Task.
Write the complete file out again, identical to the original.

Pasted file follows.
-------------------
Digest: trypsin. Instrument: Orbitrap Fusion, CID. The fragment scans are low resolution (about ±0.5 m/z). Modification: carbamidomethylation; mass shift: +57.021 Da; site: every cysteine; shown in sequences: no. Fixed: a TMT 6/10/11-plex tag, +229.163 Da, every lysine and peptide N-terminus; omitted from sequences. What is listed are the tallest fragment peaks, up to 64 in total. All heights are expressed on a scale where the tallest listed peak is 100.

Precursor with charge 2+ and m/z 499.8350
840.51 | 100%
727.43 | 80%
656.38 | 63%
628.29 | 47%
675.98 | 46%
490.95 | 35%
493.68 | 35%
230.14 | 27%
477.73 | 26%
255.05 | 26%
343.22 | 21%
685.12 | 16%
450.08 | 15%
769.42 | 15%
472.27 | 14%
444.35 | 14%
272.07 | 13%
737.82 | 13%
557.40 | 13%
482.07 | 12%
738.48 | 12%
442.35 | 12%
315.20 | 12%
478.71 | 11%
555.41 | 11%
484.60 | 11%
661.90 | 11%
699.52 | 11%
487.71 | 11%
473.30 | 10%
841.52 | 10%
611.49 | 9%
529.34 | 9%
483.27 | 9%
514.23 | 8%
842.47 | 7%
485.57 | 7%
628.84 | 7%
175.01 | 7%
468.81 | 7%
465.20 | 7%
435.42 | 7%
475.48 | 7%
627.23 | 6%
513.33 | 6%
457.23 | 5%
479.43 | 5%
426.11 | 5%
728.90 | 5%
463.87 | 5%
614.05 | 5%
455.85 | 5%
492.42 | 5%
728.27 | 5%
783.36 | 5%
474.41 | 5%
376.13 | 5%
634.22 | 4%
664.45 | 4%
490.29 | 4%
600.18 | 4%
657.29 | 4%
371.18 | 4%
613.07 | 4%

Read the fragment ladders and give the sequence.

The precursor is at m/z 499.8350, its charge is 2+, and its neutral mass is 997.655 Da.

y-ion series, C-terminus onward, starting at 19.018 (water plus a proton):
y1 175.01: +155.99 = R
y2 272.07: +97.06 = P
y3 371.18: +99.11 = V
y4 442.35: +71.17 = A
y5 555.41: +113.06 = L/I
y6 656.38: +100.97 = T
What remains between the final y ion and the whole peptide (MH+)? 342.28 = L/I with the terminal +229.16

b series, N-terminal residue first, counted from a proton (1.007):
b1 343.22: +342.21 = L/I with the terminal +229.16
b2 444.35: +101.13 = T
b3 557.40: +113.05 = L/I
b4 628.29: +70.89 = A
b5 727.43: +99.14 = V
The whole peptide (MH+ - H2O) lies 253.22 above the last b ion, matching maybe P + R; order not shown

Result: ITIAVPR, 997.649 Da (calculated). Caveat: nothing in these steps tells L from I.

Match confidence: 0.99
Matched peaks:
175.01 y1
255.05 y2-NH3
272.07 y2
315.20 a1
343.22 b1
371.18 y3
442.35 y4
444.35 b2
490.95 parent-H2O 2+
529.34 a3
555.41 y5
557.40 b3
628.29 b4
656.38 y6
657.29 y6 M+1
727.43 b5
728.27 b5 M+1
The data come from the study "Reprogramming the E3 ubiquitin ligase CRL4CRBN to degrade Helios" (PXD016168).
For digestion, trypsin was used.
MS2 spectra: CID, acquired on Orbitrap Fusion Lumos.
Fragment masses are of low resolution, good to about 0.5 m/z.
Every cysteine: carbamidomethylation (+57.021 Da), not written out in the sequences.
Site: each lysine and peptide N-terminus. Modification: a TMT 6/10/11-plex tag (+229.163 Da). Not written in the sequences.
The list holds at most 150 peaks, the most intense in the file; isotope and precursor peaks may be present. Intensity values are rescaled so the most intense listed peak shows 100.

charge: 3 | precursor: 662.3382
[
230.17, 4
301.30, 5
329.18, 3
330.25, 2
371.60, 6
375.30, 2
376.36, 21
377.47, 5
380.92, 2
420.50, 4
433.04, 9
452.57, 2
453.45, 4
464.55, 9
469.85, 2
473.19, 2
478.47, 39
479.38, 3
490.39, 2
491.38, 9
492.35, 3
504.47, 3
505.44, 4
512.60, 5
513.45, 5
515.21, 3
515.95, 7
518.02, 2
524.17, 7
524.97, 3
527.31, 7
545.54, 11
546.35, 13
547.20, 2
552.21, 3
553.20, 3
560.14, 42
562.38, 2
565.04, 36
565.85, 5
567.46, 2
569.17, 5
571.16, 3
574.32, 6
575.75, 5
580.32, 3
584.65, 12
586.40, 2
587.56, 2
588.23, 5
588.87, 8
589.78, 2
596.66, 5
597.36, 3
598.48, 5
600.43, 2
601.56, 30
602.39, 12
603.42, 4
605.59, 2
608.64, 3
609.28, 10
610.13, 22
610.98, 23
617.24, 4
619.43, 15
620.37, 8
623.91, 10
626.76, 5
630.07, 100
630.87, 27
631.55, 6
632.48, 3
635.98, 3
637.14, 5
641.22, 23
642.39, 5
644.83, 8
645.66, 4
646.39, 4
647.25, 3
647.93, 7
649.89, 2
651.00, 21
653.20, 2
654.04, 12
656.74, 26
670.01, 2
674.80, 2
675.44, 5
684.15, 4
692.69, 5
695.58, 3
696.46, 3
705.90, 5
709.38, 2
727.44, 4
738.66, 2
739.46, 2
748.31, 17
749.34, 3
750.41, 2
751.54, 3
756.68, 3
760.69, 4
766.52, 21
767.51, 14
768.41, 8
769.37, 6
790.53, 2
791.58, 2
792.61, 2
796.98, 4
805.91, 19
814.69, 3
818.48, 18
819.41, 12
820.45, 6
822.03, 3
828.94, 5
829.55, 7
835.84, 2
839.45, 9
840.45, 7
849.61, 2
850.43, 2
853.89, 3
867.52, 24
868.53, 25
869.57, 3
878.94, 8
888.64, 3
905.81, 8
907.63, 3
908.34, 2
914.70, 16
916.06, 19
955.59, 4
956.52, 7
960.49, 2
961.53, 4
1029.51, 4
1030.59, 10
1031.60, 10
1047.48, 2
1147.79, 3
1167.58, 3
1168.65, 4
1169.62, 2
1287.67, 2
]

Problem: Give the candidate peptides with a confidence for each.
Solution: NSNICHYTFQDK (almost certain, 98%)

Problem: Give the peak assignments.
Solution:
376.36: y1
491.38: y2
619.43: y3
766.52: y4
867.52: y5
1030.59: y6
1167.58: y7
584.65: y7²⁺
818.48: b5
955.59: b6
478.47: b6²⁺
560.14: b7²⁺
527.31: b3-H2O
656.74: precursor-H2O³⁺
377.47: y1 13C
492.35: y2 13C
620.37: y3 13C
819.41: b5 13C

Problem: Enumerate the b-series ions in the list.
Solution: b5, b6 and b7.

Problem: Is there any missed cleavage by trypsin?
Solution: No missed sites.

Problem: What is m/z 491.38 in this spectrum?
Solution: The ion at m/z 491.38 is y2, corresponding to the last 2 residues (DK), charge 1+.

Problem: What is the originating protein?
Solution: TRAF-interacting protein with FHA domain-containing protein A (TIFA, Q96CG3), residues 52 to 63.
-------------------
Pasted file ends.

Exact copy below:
Digest: trypsin. Instrument: Orbitrap Fusion, CID. The fragment scans are low resolution (about ±0.5 m/z). Modification: carbamidomethylation; mass shift: +57.021 Da; site: every cysteine; shown in sequences: no. Fixed: a TMT 6/10/11-plex tag, +229.163 Da, every lysine and peptide N-terminus; omitted from sequences. What is listed are the tallest fragment peaks, up to 64 in total. All heights are expressed on a scale where the tallest listed peak is 100.

Precursor with charge 2+ and m/z 499.8350
840.51 | 100%
727.43 | 80%
656.38 | 63%
628.29 | 47%
675.98 | 46%
490.95 | 35%
493.68 | 35%
230.14 | 27%
477.73 | 26%
255.05 | 26%
343.22 | 21%
685.12 | 16%
450.08 | 15%
769.42 | 15%
472.27 | 14%
444.35 | 14%
272.07 | 13%
737.82 | 13%
557.40 | 13%
482.07 | 12%
738.48 | 12%
442.35 | 12%
315.20 | 12%
478.71 | 11%
555.41 | 11%
484.60 | 11%
661.90 | 11%
699.52 | 11%
487.71 | 11%
473.30 | 10%
841.52 | 10%
611.49 | 9%
529.34 | 9%
483.27 | 9%
514.23 | 8%
842.47 | 7%
485.57 | 7%
628.84 | 7%
175.01 | 7%
468.81 | 7%
465.20 | 7%
435.42 | 7%
475.48 | 7%
627.23 | 6%
513.33 | 6%
457.23 | 5%
479.43 | 5%
426.11 | 5%
728.90 | 5%
463.87 | 5%
614.05 | 5%
455.85 | 5%
492.42 | 5%
728.27 | 5%
783.36 | 5%
474.41 | 5%
376.13 | 5%
634.22 | 4%
664.45 | 4%
490.29 | 4%
600.18 | 4%
657.29 | 4%
371.18 | 4%
613.07 | 4%

Read the fragment ladders and give the sequence.

The precursor is at m/z 499.8350, its charge is 2+, and its neutral mass is 997.655 Da.

y-ion series, C-terminus onward, starting at 19.018 (water plus a proton):
y1 175.01: +155.99 = R
y2 272.07: +97.06 = P
y3 371.18: +99.11 = V
y4 442.35: +71.17 = A
y5 555.41: +113.06 = L/I
y6 656.38: +100.97 = T
What remains between the final y ion and the whole peptide (MH+)? 342.28 = L/I with the terminal +229.16

b series, N-terminal residue first, counted from a proton (1.007):
b1 343.22: +342.21 = L/I with the terminal +229.16
b2 444.35: +101.13 = T
b3 557.40: +113.05 = L/I
b4 628.29: +70.89 = A
b5 727.43: +99.14 = V
The whole peptide (MH+ - H2O) lies 253.22 above the last b ion, matching maybe P + R; order not shown

Result: ITIAVPR, 997.649 Da (calculated). Caveat: nothing in these steps tells L from I.

Match confidence: 0.99
Matched peaks:
175.01 y1
255.05 y2-NH3
272.07 y2
315.20 a1
343.22 b1
371.18 y3
442.35 y4
444.35 b2
490.95 parent-H2O 2+
529.34 a3
555.41 y5
557.40 b3
628.29 b4
656.38 y6
657.29 y6 M+1
727.43 b5
728.27 b5 M+1
The data come from the study "Reprogramming the E3 ubiquitin ligase CRL4CRBN to degrade Helios" (PXD016168).
For digestion, trypsin was used.
MS2 spectra: CID, acquired on Orbitrap Fusion Lumos.
Fragment masses are of low resolution, good to about 0.5 m/z.
Every cysteine: carbamidomethylation (+57.021 Da), not written out in the sequences.
Site: each lysine and peptide N-terminus. Modification: a TMT 6/10/11-plex tag (+229.163 Da). Not written in the sequences.
The list holds at most 150 peaks, the most intense in the file; isotope and precursor peaks may be present. Intensity values are rescaled so the most intense listed peak shows 100.

charge: 3 | precursor: 662.3382
[
230.17, 4
301.30, 5
329.18, 3
330.25, 2
371.60, 6
375.30, 2
376.36, 21
377.47, 5
380.92, 2
420.50, 4
433.04, 9
452.57, 2
453.45, 4
464.55, 9
469.85, 2
473.19, 2
478.47, 39
479.38, 3
490.39, 2
491.38, 9
492.35, 3
504.47, 3
505.44, 4
512.60, 5
513.45, 5
515.21, 3
515.95, 7
518.02, 2
524.17, 7
524.97, 3
527.31, 7
545.54, 11
546.35, 13
547.20, 2
552.21, 3
553.20, 3
560.14, 42
562.38, 2
565.04, 36
565.85, 5
567.46, 2
569.17, 5
571.16, 3
574.32, 6
575.75, 5
580.32, 3
584.65, 12
586.40, 2
587.56, 2
588.23, 5
588.87, 8
589.78, 2
596.66, 5
597.36, 3
598.48, 5
600.43, 2
601.56, 30
602.39, 12
603.42, 4
605.59, 2
608.64, 3
609.28, 10
610.13, 22
610.98, 23
617.24, 4
619.43, 15
620.37, 8
623.91, 10
626.76, 5
630.07, 100
630.87, 27
631.55, 6
632.48, 3
635.98, 3
637.14, 5
641.22, 23
642.39, 5
644.83, 8
645.66, 4
646.39, 4
647.25, 3
647.93, 7
649.89, 2
651.00, 21
653.20, 2
654.04, 12
656.74, 26
670.01, 2
674.80, 2
675.44, 5
684.15, 4
692.69, 5
695.58, 3
696.46, 3
705.90, 5
709.38, 2
727.44, 4
738.66, 2
739.46, 2
748.31, 17
749.34, 3
750.41, 2
751.54, 3
756.68, 3
760.69, 4
766.52, 21
767.51, 14
768.41, 8
769.37, 6
790.53, 2
791.58, 2
792.61, 2
796.98, 4
805.91, 19
814.69, 3
818.48, 18
819.41, 12
820.45, 6
822.03, 3
828.94, 5
829.55, 7
835.84, 2
839.45, 9
840.45, 7
849.61, 2
850.43, 2
853.89, 3
867.52, 24
868.53, 25
869.57, 3
878.94, 8
888.64, 3
905.81, 8
907.63, 3
908.34, 2
914.70, 16
916.06, 19
955.59, 4
956.52, 7
960.49, 2
961.53, 4
1029.51, 4
1030.59, 10
1031.60, 10
1047.48, 2
1147.79, 3
1167.58, 3
1168.65, 4
1169.62, 2
1287.67, 2
]

Problem: Give the candidate peptides with a confidence for each.
Solution: NSNICHYTFQDK (almost certain, 98%)

Problem: Give the peak assignments.
Solution:
376.36: y1
491.38: y2
619.43: y3
766.52: y4
867.52: y5
1030.59: y6
1167.58: y7
584.65: y7²⁺
818.48: b5
955.59: b6
478.47: b6²⁺
560.14: b7²⁺
527.31: b3-H2O
656.74: precursor-H2O³⁺
377.47: y1 13C
492.35: y2 13C
620.37: y3 13C
819.41: b5 13C

Problem: Enumerate the b-series ions in the list.
Solution: b5, b6 and b7.

Problem: Is there any missed cleavage by trypsin?
Solution: No missed sites.

Problem: What is m/z 491.38 in this spectrum?
Solution: The ion at m/z 491.38 is y2, corresponding to the last 2 residues (DK), charge 1+.

Problem: What is the originating protein?
Solution: TRAF-interacting protein with FHA domain-containing protein A (TIFA, Q96CG3), residues 52 to 63.